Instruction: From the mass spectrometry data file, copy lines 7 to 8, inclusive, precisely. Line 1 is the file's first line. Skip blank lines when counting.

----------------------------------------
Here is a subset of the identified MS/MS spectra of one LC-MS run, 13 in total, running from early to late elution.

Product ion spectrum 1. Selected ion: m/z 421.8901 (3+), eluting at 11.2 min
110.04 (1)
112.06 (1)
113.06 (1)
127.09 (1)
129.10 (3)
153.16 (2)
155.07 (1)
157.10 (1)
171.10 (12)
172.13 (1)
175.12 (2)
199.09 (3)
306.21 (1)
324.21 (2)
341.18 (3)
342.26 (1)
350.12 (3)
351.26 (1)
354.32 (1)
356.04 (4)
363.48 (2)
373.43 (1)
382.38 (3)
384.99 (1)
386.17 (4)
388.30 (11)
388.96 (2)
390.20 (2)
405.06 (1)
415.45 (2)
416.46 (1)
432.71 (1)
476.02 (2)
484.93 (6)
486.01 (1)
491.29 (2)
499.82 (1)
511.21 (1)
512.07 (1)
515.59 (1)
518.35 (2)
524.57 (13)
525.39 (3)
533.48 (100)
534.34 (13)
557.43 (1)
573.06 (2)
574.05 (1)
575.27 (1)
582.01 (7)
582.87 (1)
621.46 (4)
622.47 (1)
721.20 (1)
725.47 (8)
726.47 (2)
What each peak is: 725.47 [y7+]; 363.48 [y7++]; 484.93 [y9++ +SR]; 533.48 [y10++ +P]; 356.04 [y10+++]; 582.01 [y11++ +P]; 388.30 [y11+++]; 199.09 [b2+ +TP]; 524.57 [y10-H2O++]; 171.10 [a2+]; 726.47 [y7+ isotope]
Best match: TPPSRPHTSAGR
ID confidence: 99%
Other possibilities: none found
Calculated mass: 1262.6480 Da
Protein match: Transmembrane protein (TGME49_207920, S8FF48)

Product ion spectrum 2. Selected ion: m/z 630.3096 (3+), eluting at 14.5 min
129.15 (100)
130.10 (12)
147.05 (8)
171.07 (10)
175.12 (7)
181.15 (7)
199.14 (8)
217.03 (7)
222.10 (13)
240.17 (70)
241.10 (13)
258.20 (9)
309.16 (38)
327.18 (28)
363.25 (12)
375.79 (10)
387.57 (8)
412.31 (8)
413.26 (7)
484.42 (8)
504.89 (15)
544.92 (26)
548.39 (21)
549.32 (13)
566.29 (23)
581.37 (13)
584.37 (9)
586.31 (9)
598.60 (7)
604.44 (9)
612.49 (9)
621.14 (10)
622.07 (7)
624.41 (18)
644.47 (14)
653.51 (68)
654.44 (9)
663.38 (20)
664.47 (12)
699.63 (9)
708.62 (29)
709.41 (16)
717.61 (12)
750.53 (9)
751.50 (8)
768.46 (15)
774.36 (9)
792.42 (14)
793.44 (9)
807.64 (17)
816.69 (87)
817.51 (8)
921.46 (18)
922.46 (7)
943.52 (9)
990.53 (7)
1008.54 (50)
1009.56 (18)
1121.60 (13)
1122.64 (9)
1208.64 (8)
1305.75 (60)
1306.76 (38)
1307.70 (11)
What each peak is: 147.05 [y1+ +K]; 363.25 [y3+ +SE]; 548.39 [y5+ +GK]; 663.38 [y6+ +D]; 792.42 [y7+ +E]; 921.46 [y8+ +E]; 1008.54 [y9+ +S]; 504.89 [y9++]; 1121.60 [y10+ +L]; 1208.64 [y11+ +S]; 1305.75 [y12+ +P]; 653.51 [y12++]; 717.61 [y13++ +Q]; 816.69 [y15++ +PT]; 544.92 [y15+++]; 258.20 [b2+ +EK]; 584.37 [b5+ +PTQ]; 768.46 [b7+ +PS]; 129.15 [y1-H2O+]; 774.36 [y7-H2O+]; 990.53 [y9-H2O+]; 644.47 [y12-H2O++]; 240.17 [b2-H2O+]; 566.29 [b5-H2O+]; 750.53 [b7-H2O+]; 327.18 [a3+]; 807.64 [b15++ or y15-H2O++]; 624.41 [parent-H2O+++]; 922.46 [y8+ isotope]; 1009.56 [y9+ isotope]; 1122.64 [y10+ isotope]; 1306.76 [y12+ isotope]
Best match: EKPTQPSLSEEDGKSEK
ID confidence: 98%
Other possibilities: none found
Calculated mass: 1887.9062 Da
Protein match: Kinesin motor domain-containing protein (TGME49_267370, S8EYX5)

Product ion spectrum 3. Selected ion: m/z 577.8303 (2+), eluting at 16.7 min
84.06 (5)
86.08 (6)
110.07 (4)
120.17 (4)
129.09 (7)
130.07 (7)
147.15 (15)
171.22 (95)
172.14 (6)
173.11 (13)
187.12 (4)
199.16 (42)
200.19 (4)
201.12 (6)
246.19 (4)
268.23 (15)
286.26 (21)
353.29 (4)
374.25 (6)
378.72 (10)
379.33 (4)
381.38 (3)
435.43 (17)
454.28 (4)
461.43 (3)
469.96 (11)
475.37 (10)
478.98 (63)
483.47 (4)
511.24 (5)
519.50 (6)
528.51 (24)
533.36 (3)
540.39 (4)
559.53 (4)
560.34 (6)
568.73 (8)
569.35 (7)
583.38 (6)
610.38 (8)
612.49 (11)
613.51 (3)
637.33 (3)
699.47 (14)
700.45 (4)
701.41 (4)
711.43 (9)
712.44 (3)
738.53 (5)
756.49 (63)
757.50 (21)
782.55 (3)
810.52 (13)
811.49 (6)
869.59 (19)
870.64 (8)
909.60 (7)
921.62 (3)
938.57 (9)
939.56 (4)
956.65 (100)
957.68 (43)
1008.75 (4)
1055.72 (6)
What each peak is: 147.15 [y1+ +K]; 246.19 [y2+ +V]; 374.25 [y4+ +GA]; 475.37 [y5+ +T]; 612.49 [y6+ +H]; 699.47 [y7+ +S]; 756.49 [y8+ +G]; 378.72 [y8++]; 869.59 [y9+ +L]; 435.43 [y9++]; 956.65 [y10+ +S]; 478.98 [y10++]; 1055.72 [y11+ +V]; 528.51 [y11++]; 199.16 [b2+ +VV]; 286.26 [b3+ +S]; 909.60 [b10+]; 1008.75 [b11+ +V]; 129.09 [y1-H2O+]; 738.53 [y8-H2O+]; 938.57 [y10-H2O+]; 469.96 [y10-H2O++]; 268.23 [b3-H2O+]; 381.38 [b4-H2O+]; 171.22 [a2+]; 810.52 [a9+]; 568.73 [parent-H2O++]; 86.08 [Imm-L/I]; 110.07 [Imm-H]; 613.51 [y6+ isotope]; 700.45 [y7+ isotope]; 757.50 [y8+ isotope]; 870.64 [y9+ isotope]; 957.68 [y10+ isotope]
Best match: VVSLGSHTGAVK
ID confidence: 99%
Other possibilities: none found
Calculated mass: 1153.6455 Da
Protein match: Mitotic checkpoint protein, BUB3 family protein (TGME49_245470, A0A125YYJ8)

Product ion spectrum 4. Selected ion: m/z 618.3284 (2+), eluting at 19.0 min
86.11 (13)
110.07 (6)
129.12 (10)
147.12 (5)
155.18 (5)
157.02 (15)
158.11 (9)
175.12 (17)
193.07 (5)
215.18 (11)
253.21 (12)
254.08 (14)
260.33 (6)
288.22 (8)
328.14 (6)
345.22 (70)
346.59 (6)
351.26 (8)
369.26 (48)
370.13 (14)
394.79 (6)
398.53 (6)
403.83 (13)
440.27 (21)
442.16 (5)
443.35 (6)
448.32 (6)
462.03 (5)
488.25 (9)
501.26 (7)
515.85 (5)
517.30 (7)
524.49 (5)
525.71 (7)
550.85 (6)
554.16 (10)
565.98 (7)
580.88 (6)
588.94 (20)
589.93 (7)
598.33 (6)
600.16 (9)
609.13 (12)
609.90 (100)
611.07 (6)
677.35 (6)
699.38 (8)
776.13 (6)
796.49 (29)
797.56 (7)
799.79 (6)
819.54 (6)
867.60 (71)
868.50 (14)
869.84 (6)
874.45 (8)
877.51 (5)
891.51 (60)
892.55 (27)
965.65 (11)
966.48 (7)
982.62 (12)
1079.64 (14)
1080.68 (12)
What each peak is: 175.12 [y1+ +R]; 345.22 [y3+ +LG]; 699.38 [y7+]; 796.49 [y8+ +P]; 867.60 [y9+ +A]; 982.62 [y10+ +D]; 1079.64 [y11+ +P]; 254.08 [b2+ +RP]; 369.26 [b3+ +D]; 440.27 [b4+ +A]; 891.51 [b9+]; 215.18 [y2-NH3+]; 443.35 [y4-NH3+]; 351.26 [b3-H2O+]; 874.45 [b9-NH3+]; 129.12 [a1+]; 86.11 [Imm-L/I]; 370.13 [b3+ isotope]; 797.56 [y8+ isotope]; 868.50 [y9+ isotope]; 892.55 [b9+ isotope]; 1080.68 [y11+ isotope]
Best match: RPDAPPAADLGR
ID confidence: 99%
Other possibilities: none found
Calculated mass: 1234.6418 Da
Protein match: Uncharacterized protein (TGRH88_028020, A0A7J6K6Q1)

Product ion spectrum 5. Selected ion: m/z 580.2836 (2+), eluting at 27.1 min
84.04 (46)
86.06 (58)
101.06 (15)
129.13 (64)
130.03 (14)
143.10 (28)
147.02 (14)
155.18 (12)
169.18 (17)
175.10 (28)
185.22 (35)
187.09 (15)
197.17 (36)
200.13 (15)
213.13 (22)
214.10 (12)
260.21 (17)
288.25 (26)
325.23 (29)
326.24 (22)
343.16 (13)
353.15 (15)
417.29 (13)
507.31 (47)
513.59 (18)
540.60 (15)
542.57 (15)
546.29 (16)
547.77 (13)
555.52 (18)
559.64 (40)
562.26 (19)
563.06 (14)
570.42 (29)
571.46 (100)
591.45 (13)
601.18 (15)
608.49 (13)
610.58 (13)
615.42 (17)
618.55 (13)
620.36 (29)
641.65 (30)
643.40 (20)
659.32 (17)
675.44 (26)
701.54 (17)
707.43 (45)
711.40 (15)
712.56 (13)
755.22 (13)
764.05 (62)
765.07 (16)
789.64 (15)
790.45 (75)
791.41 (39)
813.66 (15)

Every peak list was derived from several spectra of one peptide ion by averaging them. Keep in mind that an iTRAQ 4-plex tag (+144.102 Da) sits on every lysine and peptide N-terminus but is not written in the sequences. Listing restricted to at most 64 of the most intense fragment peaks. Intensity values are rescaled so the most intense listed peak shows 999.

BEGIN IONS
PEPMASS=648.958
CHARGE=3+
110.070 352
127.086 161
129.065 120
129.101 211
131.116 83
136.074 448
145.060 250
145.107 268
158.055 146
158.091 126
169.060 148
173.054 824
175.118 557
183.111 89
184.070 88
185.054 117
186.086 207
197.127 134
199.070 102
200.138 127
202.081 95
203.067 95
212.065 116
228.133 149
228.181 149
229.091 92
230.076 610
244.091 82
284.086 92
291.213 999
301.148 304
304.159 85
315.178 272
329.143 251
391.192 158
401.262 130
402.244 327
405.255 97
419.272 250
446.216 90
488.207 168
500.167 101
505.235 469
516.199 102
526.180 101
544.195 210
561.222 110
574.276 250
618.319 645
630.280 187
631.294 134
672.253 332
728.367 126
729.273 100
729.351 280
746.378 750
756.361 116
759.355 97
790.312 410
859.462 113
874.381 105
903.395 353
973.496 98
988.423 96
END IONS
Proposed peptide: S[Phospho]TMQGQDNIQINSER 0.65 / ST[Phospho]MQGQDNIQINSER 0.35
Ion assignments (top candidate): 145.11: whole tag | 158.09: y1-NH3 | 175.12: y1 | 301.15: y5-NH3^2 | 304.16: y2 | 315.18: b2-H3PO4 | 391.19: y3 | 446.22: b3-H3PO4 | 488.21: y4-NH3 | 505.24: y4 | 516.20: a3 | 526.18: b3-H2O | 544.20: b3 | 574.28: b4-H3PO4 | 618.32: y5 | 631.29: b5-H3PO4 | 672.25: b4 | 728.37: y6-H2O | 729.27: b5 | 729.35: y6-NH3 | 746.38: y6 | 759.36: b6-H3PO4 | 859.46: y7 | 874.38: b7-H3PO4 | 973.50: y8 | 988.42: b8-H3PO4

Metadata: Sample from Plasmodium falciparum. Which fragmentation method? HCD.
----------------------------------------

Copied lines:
129.10 (3)
153.16 (2)